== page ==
[JURIST] Human rights experts from the UN Office of the High Commissioner for Human Rights (OHCHR) [official website] on Monday urged [press release] Spanish authorities to reject two suggested legal reformations that they say may disrupt freedom and fundamental human rights. Spain’s Senate is currently considering reform to both the Penal Code and the Basic Law on the Protection of Public Security. Suggested reform under the Penal Code would, according to OHCHR experts, “pave the way for a disproportionate or discretionary enforcement of the law by authorities.” The reform seeks to increase the penalty for protesters, which could have a chilling effect on freedom of assembly in the country. Also, the reform includes provisions against the glorification or justification of terrorism, terminology that the UN experts find too vague. Meanwhile, experts stated that the suggested reform of the Basic Law on the Protection of Public Security “could allow on the spot deportation to their countries of origin of persons at risk of being subjected to torture and other forms of ill-treatment, contrary to the provisions of international human rights law.” The experts also warned that such reform would restrict freedom of opinion and expression. Amnesty International [advocacy website] warned [JURIST report] Spain’s lower house of parliament earlier this month that the proposed expansion of the law would infringe on individual human rights in the country.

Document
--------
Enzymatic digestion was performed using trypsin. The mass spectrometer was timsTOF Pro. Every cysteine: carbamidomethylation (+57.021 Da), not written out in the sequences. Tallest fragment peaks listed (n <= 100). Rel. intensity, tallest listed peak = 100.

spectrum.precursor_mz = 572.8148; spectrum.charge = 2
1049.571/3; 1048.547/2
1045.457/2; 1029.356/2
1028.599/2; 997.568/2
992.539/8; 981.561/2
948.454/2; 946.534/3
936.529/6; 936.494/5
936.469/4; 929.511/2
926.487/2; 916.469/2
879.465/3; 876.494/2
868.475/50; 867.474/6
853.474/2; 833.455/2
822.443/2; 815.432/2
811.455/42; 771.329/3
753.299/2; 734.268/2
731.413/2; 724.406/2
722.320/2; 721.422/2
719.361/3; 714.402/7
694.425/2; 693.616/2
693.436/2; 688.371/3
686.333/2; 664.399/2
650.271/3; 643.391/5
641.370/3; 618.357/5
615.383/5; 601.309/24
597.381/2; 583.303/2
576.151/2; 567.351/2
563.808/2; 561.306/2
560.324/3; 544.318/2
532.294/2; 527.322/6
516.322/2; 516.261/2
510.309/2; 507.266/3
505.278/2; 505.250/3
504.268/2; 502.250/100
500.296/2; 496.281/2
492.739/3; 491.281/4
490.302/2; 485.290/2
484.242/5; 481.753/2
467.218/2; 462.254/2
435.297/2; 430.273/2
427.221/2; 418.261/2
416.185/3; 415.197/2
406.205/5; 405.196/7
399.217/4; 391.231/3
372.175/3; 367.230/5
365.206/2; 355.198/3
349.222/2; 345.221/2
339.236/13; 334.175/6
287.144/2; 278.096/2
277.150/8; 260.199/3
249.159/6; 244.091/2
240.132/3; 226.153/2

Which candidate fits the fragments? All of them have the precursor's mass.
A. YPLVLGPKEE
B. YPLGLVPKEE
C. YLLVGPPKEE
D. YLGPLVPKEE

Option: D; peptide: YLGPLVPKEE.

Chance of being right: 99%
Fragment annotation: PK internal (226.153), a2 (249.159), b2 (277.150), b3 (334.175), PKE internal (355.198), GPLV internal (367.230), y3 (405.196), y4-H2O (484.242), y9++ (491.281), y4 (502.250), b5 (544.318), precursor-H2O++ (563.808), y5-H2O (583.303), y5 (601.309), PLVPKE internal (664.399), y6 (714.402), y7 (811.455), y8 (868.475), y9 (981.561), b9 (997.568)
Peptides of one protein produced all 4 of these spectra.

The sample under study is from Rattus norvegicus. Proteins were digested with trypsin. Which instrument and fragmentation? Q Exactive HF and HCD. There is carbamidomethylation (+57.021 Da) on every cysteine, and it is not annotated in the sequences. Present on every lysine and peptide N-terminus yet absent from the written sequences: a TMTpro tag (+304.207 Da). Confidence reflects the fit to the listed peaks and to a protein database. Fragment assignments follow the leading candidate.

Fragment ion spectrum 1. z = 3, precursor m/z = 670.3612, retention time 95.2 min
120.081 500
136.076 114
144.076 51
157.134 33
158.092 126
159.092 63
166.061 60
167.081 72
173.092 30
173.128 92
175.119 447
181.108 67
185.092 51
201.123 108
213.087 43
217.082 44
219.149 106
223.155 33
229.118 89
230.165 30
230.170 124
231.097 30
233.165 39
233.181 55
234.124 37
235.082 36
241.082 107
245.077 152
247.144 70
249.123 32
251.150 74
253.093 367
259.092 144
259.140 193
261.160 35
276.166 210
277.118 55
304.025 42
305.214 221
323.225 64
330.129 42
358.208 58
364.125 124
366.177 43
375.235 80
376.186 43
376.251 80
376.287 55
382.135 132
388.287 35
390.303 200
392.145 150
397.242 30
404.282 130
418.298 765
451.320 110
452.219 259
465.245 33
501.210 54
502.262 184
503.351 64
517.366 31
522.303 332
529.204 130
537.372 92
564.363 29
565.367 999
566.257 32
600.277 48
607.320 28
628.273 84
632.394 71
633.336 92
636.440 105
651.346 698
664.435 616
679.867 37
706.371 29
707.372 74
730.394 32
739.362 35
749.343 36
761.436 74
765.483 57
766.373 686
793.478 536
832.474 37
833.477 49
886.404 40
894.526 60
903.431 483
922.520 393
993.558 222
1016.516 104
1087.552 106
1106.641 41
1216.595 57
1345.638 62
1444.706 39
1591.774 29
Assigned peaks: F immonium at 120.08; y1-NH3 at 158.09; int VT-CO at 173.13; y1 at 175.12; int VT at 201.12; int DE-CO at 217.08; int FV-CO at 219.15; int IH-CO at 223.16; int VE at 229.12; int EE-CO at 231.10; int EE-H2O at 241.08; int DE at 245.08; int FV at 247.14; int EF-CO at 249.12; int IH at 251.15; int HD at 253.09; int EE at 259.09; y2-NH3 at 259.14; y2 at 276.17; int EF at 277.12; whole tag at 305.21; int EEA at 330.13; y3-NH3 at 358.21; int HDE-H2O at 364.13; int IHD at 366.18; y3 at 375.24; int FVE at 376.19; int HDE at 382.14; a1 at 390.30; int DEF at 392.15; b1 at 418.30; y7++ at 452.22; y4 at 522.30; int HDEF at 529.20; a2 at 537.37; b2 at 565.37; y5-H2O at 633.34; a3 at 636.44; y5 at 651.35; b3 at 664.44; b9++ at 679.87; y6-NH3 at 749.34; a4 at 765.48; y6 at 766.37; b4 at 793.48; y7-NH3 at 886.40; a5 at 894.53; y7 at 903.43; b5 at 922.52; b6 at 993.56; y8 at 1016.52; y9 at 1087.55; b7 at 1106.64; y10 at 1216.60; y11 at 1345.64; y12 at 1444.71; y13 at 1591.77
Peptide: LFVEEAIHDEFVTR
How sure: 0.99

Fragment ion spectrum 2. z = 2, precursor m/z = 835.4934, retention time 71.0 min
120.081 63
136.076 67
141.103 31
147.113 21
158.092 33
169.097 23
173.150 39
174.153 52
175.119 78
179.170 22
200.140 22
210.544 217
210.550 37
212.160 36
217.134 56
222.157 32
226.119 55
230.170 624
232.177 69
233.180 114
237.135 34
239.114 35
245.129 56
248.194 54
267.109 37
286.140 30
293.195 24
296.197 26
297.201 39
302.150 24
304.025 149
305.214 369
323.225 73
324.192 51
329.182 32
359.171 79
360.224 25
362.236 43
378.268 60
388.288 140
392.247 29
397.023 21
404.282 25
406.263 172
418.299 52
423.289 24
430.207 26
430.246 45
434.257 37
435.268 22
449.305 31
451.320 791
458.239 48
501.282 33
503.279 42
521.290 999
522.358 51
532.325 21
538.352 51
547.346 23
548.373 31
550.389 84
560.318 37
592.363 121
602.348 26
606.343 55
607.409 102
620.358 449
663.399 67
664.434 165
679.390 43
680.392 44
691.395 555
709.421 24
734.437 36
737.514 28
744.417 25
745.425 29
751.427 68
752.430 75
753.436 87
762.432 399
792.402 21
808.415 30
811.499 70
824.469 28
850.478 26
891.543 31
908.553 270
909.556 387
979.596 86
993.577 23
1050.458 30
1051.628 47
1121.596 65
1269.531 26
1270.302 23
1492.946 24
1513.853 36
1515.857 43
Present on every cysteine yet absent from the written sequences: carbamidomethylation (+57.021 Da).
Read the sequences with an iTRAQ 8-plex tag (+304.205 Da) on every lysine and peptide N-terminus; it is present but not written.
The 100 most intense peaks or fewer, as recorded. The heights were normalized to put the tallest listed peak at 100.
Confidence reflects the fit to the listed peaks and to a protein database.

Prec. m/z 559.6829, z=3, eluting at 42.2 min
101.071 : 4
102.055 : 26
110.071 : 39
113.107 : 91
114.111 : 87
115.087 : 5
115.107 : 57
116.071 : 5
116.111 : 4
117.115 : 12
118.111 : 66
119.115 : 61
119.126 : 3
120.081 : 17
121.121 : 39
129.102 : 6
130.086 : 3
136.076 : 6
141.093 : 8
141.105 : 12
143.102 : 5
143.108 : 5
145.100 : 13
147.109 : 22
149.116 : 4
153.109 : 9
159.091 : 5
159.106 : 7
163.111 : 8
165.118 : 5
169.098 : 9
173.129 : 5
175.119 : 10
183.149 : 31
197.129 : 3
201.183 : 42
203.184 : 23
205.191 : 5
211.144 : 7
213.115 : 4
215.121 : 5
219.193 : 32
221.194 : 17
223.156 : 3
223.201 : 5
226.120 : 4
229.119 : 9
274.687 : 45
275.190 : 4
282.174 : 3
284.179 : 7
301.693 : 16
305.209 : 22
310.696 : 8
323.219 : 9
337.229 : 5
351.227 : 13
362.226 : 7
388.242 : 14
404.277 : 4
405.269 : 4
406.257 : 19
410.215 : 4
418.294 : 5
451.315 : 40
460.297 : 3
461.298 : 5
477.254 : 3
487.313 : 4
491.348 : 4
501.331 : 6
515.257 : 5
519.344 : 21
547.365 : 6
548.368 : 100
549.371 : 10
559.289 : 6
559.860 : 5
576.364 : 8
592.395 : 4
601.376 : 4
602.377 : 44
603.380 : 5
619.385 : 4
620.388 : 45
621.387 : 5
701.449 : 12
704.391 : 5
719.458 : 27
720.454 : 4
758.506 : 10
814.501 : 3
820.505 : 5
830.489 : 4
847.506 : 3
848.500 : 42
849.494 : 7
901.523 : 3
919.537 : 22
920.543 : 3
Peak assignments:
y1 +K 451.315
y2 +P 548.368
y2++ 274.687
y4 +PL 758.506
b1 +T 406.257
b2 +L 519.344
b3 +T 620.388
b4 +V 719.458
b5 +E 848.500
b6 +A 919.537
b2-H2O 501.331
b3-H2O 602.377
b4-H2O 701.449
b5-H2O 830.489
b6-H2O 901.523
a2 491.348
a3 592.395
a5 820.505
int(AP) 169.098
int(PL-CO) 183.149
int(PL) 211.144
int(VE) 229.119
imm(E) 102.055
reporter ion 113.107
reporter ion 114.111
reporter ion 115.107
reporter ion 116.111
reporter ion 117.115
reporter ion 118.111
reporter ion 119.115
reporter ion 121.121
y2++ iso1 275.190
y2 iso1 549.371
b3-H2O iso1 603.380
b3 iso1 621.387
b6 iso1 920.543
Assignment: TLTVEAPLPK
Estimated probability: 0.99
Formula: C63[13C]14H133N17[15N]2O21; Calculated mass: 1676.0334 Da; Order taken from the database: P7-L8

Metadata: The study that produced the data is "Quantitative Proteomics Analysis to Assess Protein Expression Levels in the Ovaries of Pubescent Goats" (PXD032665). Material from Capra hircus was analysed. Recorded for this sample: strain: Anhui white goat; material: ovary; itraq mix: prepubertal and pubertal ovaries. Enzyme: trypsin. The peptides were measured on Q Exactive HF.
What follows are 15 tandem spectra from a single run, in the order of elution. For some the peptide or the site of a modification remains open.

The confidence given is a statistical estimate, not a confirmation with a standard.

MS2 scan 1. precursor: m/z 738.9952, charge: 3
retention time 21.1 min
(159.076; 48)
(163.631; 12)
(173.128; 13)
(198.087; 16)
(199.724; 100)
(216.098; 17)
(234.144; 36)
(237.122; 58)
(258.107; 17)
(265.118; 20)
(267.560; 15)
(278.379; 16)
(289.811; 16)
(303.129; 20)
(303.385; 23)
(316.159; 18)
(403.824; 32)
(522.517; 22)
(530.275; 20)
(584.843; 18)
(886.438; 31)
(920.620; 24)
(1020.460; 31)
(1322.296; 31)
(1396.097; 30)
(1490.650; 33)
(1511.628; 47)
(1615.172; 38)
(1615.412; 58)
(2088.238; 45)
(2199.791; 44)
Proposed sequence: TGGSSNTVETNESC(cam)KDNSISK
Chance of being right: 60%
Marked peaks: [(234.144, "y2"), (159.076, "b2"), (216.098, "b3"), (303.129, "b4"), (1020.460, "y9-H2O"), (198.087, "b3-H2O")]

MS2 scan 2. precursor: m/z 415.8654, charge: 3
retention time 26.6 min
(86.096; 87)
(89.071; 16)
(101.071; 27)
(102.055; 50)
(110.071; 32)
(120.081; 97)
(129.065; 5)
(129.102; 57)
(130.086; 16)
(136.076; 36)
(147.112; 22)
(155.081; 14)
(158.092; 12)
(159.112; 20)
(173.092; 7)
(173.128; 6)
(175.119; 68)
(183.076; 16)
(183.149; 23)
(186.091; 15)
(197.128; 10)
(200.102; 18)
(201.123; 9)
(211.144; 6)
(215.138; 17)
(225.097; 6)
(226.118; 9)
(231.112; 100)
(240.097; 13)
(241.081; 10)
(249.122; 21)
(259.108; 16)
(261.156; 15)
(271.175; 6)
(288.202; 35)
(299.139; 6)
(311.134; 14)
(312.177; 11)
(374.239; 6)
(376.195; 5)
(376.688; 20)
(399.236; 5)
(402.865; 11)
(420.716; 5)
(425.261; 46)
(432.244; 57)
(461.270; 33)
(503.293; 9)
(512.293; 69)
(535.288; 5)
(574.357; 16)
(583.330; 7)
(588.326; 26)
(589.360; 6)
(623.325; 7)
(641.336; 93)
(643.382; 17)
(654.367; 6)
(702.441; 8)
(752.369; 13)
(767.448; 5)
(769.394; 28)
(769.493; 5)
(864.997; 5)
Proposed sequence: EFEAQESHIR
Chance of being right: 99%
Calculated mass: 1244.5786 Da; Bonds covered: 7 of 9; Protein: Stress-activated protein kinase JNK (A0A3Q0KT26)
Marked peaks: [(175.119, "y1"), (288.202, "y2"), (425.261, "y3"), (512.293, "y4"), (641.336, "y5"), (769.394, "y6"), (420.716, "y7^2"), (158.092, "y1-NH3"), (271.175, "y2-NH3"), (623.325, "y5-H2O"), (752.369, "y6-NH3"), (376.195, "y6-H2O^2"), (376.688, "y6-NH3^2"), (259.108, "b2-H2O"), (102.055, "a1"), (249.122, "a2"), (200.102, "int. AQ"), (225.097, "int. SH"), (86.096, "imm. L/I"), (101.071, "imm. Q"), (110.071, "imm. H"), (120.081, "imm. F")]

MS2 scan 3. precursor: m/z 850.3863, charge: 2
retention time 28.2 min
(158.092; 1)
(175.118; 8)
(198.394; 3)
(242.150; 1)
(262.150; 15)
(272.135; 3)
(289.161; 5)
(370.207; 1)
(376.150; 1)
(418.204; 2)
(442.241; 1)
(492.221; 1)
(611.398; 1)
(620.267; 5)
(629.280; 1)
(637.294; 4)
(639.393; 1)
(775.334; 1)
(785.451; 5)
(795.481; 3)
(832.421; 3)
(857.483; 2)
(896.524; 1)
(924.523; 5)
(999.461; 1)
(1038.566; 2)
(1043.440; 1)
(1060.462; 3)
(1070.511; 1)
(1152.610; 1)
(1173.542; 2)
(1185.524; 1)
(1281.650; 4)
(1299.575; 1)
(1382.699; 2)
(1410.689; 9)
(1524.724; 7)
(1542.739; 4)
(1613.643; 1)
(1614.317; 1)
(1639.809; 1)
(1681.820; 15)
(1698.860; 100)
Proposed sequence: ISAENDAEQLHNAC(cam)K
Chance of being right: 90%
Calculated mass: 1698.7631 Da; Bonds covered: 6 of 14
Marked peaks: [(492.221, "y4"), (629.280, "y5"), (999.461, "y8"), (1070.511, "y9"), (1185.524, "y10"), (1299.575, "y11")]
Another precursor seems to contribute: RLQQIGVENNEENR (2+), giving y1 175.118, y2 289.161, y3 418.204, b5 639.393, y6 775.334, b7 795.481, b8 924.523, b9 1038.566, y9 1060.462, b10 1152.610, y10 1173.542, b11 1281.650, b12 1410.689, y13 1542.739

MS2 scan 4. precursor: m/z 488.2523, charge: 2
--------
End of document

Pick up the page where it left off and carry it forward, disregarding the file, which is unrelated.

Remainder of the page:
Countries around the world have modified existing laws or passed new laws to curb fears of increasing extremism and terrorism, but critics argue that expansionary laws infringe on basic individual human rights. In January Human Rights Watch (HRW) [advocacy website] criticized [JURIST report] China’s proposed new counter-terrorism legislation as a “recipe for abuses.” The Chinese government maintains that their draft law conforms to UN resolutions and that it allows for human rights to be respected and guaranteed. Also in January Pakistani President Mamnoon Hussain signed into law anti-terrorism legislation [JURIST report] that will establish military courts for the hearing of civilian terrorism related cases. In December Kenya’s parliament passed a sweeping new anti-terrorism law [JURIST report] after some of its members engaged in a shoving match that led to blows being exchanged. However, two weeks later the High Court of Kenya suspended eight sections [JURIST report] of the country’s new anti-terrorism law until a legal challenge by the opposition is heard by the court.